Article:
• “I don’t know who needs my help.” Even your best-fit prospects might not be aware of what your organization does – or that you need help.

Why People Should Volunteer

Studies show volunteering offers a bevy of benefits, from improved interpersonal and communication skills to increased knowledge about topics related to the experience.

Plus, volunteering can reduce stress, improve mental health and increase life satisfaction. Volunteer service also looks good on a resume and can help you land a job. After all, meeting the right people and learning new skills can go a long way to opening doors in the marketplace.

That’s a pretty impressive list of upsides in return for doing something that doesn’t cost a dime.

Why People Volunteer

We’ve reviewed why people don’t volunteer and why they should volunteer. But how about those who do volunteer? What makes them step up to the plate?

  • Giving back is part of life – Volunteering is something they’ve always done or is an integral part of their religious practice.
  • They care about the cause – Some people are compelled to help a cause they relate to or an organization that has assisted them in the past.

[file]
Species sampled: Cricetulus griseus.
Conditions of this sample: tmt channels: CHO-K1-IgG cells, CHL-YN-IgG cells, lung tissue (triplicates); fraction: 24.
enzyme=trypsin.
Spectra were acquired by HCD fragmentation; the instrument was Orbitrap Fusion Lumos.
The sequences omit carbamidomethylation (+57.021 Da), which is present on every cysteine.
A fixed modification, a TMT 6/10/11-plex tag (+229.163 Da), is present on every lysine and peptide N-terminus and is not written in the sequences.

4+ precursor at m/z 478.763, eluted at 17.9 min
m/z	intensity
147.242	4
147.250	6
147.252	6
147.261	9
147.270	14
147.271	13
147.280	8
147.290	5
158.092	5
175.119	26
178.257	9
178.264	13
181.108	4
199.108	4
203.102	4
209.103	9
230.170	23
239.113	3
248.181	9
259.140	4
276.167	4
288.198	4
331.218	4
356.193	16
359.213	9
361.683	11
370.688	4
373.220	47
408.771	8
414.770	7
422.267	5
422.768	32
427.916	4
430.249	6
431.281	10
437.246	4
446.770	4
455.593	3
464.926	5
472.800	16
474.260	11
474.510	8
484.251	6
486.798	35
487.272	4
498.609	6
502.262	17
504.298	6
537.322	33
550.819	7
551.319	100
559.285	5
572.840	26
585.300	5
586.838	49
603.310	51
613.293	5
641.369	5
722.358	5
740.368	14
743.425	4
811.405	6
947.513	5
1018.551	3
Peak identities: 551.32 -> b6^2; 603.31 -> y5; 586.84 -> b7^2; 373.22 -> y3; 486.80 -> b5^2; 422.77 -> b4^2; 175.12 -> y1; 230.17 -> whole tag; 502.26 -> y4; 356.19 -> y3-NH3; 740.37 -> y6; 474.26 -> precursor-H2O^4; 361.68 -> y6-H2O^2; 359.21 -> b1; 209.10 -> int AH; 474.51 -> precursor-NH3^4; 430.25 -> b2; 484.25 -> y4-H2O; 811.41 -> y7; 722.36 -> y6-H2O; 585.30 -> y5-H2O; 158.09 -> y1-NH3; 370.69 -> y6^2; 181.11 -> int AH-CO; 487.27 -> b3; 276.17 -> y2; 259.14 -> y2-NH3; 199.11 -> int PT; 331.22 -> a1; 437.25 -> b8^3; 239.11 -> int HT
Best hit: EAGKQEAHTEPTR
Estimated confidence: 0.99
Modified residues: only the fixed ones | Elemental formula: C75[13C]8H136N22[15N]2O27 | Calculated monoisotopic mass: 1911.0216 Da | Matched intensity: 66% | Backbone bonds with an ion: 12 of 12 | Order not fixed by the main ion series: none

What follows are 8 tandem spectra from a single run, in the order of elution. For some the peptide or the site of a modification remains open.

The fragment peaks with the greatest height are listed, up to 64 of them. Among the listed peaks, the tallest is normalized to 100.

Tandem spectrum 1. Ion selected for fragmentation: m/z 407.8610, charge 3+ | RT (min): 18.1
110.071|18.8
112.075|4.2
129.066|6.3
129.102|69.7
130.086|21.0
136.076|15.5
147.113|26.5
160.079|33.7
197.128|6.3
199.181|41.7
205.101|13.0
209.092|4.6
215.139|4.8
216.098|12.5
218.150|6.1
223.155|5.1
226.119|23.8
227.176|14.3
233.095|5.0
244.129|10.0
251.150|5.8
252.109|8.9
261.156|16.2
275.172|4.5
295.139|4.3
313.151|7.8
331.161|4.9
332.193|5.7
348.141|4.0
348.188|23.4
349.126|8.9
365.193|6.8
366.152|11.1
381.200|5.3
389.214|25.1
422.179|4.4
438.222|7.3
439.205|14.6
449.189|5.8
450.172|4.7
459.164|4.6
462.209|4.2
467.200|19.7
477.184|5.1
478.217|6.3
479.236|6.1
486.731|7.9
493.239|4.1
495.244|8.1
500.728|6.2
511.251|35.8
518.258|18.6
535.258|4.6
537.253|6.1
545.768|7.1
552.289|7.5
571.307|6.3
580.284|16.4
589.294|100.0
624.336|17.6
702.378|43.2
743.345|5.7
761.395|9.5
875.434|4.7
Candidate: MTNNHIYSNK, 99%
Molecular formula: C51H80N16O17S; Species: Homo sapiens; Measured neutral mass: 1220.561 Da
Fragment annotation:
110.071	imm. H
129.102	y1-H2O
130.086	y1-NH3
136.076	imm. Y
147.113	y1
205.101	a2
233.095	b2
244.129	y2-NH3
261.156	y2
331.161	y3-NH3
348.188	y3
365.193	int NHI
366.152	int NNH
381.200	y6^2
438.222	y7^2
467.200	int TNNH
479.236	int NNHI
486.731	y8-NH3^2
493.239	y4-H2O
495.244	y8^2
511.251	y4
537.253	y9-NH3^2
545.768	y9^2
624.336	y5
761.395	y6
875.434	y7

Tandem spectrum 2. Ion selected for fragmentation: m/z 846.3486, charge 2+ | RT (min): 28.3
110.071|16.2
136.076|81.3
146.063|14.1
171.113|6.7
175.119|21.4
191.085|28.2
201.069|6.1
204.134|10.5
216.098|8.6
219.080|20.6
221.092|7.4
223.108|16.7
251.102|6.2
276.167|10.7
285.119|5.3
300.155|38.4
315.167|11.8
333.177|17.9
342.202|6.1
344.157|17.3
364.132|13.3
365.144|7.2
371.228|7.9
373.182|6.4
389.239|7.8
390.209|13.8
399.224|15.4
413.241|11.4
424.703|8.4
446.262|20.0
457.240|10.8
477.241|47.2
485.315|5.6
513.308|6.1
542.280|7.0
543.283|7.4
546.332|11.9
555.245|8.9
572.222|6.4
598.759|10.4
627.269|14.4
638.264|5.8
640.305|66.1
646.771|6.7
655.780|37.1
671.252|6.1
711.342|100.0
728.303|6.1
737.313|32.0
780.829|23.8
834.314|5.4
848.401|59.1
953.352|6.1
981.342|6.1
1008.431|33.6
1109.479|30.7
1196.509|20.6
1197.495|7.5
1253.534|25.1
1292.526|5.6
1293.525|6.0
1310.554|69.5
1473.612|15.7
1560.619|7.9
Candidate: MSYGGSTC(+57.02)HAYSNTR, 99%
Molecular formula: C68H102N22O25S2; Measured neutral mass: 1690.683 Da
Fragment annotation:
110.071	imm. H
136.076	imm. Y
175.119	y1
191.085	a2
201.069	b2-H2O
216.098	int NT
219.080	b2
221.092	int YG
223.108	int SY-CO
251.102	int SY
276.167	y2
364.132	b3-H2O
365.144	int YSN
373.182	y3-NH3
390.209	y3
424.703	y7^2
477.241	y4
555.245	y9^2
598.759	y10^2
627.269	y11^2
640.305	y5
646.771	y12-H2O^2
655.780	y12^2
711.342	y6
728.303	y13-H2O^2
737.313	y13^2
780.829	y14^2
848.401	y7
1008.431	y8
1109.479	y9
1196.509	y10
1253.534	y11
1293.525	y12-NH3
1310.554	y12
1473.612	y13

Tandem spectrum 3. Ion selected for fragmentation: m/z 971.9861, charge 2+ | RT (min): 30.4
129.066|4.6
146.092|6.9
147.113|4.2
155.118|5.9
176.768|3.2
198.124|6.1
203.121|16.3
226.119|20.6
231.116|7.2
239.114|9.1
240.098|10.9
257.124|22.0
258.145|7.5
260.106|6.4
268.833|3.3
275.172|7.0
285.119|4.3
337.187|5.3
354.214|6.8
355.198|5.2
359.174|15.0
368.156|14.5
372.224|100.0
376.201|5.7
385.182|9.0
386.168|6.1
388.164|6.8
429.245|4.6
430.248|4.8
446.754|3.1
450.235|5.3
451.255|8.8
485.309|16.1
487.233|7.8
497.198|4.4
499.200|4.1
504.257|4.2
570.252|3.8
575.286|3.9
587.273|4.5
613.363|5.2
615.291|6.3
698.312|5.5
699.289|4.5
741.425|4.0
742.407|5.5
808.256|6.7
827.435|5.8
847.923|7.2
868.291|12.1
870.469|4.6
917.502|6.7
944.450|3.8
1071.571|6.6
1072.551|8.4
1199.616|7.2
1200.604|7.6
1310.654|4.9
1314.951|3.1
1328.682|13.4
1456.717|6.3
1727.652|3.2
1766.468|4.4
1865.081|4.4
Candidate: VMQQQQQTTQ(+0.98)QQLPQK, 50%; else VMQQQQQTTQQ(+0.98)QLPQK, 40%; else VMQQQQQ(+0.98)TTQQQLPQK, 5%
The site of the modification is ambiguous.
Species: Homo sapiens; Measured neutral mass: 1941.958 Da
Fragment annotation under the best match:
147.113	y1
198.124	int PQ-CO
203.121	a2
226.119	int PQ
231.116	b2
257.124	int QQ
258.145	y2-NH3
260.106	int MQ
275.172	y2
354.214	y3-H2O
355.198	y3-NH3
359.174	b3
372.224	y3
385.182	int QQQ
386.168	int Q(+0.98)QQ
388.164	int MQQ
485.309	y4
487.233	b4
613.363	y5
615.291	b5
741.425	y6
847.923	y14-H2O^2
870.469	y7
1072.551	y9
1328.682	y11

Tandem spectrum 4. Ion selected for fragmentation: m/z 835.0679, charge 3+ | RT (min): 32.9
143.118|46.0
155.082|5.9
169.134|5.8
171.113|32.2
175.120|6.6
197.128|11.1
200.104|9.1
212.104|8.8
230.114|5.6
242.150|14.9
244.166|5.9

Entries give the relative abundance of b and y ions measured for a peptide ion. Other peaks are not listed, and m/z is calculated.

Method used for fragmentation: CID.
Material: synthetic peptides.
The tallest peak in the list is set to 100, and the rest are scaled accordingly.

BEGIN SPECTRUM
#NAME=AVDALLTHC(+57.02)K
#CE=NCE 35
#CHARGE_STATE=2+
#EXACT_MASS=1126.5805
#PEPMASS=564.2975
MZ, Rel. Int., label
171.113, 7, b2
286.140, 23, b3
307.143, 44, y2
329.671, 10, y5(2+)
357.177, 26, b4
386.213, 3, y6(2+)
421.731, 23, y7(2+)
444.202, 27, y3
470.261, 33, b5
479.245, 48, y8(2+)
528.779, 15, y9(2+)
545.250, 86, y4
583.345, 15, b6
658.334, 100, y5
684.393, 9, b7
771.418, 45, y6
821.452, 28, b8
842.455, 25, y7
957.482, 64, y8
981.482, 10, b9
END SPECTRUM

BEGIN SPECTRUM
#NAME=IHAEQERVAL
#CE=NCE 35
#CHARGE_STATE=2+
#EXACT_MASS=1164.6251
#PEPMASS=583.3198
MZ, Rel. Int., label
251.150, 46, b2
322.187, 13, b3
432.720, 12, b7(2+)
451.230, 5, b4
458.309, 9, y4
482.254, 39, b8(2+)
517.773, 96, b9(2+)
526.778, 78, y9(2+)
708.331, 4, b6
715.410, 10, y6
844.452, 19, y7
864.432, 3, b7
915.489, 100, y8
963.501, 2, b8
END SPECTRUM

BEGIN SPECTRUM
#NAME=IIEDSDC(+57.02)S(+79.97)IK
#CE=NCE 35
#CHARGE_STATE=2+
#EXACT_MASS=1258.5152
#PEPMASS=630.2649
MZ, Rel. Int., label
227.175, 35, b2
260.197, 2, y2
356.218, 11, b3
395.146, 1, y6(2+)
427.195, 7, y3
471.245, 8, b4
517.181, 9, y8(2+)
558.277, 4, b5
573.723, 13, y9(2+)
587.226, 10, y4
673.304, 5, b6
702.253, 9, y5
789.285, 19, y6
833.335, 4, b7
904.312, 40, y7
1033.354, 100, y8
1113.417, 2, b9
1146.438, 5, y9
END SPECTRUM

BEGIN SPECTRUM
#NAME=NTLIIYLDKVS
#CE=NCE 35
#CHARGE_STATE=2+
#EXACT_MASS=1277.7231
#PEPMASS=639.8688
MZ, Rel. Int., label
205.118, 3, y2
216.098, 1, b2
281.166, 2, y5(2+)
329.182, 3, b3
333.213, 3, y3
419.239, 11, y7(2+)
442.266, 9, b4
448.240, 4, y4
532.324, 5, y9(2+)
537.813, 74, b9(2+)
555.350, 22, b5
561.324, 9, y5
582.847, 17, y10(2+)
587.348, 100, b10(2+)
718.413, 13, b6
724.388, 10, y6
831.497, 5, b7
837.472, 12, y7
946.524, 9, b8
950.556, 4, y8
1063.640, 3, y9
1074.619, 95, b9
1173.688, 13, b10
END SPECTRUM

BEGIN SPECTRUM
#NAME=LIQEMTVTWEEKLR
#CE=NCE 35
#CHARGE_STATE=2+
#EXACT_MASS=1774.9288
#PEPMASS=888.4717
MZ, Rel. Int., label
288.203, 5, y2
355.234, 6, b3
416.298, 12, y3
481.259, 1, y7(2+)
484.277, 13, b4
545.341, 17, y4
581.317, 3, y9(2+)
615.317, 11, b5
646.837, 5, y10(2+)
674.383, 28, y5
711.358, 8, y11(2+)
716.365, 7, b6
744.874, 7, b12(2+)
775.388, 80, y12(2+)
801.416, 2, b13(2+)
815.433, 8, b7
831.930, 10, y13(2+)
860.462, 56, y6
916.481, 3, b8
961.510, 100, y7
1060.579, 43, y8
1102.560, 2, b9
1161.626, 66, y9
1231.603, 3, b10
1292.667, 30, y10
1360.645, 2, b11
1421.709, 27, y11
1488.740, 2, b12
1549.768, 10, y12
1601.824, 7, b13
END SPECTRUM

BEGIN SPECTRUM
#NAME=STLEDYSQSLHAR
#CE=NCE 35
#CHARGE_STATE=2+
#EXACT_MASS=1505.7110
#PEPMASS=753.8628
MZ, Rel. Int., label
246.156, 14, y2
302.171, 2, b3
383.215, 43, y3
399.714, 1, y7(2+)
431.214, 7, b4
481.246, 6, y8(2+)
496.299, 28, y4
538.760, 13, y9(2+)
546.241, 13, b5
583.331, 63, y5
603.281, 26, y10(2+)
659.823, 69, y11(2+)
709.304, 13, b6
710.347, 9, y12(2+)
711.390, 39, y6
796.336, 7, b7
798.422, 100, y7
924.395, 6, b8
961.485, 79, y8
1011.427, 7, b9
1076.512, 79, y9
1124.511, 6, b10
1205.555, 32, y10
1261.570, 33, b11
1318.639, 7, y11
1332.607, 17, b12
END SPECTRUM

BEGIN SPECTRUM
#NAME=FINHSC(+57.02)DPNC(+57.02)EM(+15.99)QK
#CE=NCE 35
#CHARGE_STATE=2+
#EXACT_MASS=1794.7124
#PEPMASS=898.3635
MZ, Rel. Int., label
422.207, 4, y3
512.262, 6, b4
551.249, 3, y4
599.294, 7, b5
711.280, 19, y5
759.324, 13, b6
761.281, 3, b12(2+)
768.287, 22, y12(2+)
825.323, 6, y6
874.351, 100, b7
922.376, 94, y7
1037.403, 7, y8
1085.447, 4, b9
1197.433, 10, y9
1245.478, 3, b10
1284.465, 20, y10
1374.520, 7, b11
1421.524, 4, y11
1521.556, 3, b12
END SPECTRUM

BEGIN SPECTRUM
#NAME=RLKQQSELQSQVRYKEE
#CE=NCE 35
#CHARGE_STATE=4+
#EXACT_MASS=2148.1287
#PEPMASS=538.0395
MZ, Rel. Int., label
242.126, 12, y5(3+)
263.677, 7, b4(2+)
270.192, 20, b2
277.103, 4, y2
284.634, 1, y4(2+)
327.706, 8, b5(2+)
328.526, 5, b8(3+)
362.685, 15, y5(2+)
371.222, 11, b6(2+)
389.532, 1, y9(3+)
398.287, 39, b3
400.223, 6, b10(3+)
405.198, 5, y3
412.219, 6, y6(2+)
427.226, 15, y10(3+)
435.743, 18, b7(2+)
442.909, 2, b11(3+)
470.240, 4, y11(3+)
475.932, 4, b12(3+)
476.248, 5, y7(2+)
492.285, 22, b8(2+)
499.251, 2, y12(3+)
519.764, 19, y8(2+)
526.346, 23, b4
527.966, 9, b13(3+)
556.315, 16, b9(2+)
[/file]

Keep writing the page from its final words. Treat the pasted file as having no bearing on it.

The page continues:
• Trying something new – Volunteering is an opportunity to learn new work or life skills.
  • Personal satisfaction – People like knowing that they have done a good thing or helped someone else.
  • Being recognized – It feels good to be recognized and appreciated. Volunteering can provide that boost, even when a paying job doesn’t.

Recruiting loyal volunteers can be made easier by first understanding why people volunteer and, especially, why they don’t. For nonprofit organizations, it’s vital to develop a strategy that can overcome the objections of potential volunteers and answer the big question: “What’s in it for me?”

Try offering shorter-time commitments, flexible schedules and opportunities to volunteer from home. Finally, don’t hesitate to communicate at every opportunity that volunteering can make you feel good, reduces stress and expand your horizons.

Dean Vella writes about nonprofits and negotiations on behalf of University Alliance, a facilitator of online nonprofit leadership, and conflict resolution training.